The Dumbest Generation – Literacy in the Digital Age

OK, we’ll get back to the “Literary” portion of your (semi)daily gibberish in the next post. Tonight I need to rant. I’ll use the title and basic premise of this book as a jumping off point, but for some further thoughts (and actual material from the book in question) you can check out this post.

As evidenced by HST’s Generation of Swine and Tom Brokaw’s slightly less invective-filled The Greatest Generation, it sure is grand to lump folks together based on the proximity of their births. But what is it with the “Kids these days…” mentality that plagues American society? At least Thompson had the common courtesy to judge his peers. Why are the youngsters among us always put down as lazy, ignorant, rude and good-for-nothing? Surely it has something to do with relative maturity and life experience, but I think there must be something more going on. Then again, what’s with the “Us vs. Them” mentality of the younger generation? Maybe I’m playing into social stereotypes here after all.

Beyond the obvious fact that the generation (of any era) that encompasses the 13-21 demographic is always less mature and experienced than their elders, I think this mentality has something to do with fear. Fear of the unknown as well as fear of being replaced. Uneasy rests the head that wears the crown, and all that rot…

So it’s easy to throw stones and complain that MySpace, Facebook, Twitter and the Internet in general are creating attention deficient zombies isolated from broader society. It’s easy to say that anyone who is fluent in txt (“KPC, BRB – LOL!”) can’t possibly grow up to be a literate, contributing member of society. But consider the slew of recent reports generated by the Pew Internet and American Life. According to one survey 93% of teens write for their own pleasure. This survey puts the number of teens who create their own content online at over 50%. Does this sound like an illiterate bunch?

Maybe people just don’t understand, or choose to misunderstand, the medium. Just because today’s teenagers jump on MySpace to find out what their friends are doing after school doesn’t mean they are being dumbed down. Does it take more mental energy to figure out a website or to dial seven numbers and chatter away for a few minutes? And yes, there’s potential for abuse in the anonymity of the Internet, but let’s look and see again. These kids are smart about this stuff. Just one percent of teens with online profiles “don’t know who can see their profile” [read that report here].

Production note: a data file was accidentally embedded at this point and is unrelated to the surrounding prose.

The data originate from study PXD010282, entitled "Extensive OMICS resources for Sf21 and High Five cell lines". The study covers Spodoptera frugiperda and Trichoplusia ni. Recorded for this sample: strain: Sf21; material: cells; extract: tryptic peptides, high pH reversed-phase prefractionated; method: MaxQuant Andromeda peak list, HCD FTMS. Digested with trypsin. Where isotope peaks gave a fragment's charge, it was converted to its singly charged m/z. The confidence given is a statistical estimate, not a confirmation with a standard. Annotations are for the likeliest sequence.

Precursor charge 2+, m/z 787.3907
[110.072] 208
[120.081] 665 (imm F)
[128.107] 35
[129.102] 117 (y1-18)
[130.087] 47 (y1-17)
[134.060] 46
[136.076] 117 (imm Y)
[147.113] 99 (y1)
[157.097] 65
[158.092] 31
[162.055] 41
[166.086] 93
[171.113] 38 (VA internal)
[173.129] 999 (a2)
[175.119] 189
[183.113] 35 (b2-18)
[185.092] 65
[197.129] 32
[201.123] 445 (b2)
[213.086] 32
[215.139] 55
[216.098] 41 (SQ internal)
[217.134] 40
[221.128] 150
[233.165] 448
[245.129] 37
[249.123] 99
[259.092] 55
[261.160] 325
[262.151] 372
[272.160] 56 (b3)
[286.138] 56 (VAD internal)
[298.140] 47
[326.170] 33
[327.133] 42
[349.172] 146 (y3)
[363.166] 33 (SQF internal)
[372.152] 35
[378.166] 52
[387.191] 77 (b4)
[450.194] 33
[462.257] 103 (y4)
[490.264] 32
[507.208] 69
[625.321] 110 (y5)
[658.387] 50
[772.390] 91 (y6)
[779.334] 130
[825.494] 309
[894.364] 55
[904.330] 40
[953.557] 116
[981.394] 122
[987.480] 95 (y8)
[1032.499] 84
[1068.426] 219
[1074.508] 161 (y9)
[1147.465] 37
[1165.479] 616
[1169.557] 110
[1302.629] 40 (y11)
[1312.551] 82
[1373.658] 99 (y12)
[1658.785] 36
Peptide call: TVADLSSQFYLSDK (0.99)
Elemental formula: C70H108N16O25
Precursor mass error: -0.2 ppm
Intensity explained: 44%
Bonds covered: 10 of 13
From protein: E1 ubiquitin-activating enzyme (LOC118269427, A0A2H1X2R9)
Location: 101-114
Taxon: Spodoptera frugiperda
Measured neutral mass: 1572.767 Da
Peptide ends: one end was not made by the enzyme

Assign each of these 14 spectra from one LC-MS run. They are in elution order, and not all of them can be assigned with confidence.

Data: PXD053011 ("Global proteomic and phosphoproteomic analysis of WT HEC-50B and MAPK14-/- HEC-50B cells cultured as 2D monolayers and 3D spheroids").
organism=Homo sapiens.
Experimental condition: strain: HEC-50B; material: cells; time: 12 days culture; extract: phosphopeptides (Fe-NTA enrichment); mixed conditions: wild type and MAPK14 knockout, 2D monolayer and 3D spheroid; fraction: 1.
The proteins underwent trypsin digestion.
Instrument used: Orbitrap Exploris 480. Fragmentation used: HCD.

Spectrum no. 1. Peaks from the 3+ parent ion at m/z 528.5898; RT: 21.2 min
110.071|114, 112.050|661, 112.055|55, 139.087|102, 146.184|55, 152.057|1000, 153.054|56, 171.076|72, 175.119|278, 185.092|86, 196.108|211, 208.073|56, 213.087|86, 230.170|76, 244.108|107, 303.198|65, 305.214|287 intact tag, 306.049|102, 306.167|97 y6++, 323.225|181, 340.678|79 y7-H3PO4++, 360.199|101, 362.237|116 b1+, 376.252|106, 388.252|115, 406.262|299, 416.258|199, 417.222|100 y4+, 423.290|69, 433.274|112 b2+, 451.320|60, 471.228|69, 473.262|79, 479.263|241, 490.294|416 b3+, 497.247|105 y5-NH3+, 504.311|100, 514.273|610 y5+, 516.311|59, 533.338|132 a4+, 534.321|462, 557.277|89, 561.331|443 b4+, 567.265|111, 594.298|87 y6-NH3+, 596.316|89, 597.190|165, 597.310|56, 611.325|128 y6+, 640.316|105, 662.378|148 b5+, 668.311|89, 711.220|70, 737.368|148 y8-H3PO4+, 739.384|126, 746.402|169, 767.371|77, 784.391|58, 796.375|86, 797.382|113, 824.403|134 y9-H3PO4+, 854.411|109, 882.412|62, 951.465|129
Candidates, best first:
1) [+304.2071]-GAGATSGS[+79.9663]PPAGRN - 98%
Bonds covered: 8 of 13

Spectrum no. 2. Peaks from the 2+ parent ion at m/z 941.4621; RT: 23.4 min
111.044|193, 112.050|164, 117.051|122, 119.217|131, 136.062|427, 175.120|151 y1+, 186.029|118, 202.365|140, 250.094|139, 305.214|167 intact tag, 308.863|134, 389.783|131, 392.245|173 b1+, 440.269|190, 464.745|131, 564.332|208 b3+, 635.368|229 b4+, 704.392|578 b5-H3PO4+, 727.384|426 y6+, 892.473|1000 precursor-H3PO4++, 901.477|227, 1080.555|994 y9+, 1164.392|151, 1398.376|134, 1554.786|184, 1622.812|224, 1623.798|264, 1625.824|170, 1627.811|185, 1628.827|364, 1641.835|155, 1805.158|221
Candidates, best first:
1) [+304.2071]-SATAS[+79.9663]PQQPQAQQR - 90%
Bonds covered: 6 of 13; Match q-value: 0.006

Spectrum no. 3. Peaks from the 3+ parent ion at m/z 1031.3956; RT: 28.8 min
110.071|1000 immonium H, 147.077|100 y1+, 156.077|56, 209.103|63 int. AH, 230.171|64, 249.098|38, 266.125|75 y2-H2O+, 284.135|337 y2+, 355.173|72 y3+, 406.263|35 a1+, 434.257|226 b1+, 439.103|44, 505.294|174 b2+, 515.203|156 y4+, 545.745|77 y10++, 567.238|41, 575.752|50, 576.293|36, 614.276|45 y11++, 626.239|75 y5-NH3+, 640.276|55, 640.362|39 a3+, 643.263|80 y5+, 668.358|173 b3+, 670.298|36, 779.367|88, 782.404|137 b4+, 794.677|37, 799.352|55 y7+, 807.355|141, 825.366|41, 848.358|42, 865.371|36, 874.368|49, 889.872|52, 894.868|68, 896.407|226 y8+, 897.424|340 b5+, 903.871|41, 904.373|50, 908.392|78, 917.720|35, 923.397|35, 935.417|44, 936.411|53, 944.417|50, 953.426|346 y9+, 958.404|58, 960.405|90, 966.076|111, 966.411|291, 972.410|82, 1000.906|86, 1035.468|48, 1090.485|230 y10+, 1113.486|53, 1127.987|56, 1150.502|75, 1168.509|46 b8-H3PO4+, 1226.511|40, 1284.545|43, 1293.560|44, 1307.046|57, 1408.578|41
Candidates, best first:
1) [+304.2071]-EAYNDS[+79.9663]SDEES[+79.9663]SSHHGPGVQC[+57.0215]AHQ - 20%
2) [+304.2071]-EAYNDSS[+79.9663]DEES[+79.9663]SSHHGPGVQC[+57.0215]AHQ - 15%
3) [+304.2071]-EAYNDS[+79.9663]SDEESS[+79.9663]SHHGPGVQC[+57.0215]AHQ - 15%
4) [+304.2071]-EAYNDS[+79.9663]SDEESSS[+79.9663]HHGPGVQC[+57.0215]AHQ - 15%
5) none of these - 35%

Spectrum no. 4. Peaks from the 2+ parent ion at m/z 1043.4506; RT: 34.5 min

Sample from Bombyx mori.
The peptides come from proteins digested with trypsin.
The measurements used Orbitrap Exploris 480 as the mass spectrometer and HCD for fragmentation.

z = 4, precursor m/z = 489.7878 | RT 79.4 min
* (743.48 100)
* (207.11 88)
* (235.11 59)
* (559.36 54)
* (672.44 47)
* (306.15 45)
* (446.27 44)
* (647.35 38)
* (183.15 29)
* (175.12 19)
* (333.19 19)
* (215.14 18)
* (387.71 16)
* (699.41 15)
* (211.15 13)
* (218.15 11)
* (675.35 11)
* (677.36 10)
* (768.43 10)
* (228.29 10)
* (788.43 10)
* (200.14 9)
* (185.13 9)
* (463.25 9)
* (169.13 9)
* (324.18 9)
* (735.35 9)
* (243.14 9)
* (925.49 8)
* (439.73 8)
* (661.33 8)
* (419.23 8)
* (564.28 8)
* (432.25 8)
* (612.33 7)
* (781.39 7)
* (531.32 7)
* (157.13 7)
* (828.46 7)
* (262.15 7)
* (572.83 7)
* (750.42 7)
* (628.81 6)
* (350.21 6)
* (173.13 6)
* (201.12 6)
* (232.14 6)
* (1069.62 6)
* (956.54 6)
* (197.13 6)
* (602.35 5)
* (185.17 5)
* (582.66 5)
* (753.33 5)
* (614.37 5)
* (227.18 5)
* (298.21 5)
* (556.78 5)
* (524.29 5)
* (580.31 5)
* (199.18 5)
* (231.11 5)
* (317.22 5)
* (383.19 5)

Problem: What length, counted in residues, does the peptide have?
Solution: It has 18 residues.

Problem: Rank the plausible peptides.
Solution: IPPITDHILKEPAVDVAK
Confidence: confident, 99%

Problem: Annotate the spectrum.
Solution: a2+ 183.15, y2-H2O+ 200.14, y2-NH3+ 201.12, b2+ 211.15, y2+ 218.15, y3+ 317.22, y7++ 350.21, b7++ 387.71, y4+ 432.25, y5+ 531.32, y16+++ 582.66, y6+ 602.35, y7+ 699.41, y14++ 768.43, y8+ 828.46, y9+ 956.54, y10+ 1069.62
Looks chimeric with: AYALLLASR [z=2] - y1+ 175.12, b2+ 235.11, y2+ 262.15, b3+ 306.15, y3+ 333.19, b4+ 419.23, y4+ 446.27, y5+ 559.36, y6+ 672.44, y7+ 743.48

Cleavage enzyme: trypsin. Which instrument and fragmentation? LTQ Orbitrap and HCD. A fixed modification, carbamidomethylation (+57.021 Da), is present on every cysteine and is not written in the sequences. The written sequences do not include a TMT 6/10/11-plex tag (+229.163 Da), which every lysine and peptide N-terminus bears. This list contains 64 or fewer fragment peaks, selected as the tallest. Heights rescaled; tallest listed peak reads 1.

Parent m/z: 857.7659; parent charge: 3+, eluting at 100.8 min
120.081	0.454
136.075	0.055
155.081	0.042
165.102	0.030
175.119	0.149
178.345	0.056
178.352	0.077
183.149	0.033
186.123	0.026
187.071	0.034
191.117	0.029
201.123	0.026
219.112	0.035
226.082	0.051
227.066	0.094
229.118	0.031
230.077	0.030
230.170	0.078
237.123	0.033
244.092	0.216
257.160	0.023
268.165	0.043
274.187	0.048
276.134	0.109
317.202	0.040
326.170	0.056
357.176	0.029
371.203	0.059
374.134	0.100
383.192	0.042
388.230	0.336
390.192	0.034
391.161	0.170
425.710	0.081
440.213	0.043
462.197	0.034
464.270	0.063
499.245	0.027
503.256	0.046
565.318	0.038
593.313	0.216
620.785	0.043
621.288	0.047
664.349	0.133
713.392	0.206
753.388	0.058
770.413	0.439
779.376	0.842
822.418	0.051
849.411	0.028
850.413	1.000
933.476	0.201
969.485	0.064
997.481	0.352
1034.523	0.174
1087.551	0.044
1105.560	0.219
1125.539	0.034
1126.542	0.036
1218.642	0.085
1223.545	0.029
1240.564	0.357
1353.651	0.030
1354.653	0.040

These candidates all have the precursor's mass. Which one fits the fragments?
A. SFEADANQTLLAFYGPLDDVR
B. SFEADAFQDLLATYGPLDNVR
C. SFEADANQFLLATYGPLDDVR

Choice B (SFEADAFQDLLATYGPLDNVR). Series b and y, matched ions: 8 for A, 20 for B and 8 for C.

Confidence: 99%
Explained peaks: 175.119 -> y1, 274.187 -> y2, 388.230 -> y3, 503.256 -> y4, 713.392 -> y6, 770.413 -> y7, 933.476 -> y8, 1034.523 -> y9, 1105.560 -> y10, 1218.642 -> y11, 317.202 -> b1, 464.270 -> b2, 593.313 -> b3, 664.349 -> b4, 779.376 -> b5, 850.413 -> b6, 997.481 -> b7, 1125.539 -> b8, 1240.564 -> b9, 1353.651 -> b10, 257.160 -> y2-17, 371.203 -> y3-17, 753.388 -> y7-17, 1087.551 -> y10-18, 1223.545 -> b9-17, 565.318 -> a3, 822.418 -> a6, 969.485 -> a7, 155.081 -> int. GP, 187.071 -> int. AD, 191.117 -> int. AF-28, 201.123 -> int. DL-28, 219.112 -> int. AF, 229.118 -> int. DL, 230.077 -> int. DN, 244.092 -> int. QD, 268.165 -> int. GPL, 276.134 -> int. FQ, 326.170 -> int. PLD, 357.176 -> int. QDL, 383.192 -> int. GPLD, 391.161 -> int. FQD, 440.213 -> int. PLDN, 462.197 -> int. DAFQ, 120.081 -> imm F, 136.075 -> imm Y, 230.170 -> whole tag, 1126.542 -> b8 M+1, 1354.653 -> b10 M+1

Now, in my line of work I get lots of questions whose answers generally require a mouse click or combination of keyboard strokes. I have been asked whether the library has an email address where someone can have something sent to them. I have been told “I can’t get on the Internet” when I am looking at a monitor proudly displaying our library’s very own webpage. So who’s illiterate and to what extent? Librarians like to talk about information literacy, but let’s just start with technological literacy. The current group of baggy-pantsed, long-haired, lazy, rude, loud slackers has that down. How about Brokaw’s Greatest Generation? I’m not denigrating the sacrifices, achievements and general goodness of any age-group, but let’s think before we throw stones at the kiddies.

And finally, at the risk of sounding like Bill Cosby or Rush Limbaugh: who’s raising these children? Yup folks, that’s us. So why don’t we give these kids, and ourselves, some credit. This might start to sound like a recurring theme. But really, why not focus on the good instead of over-inflating the negative aspects of life. If all we see is wars and rumors of wars then certainly the end is near. So let’s call a generational truce and maybe try to learn at the same time as we teach. And if we…wait a minute…

hey! you kids! what are you doing out there!?

dammit – get off my lawn!

Dirty teens


2 Responses to “The Dumbest Generation – Literacy in the Digital Age”

  1. Perm Says:

    I can’t help but think of Annie Dillard in “For the Time Being” (pp.60-62)

    “The mournings of the wise recur as a comic refrain down the vaults of recorded time.
    “Kali Yuga is Sanskrit for our own degenerate and unfortunate times: ‘the end of the end.’ The Hindus first used the term between 300 BCE and 300 CE…
    “Almost sixteen centuries ago, Augustine looked back three centuries at the apostles…’Those were last days then, how much more so now!’
    “‘Nowadays,’ an eleventh-century Chinese Buddhist master complained, ‘we see students who sit diligently but do not awaken.’
    “In the twelfth century, Rabbi Judah Halevy mourned the loss of decent music: Music declined because it became the work of inferior people. It degenerated from its former greatness because people, too, had degenerated.
    “In the twelfth century in Korea, Buddhist master Chinul referred sadly to ‘people in this age of derelict religion…
    “‘Nowadays,’ a Hasidic Rabbi said in the late 1700s, ‘men’s souls are orphaned and their times decayed.’…
    …’Nowadays, in these generations,’ wrote a nineteenth-century Hasid master, the great teachers and prophets are dead, and all we have are ‘lesser lights.’”

  2. Conan Says:

    Indeed, and well put. Or, as the Ecclesiast suggests, “a generation comes, and a generation goes but the earth remains forever.”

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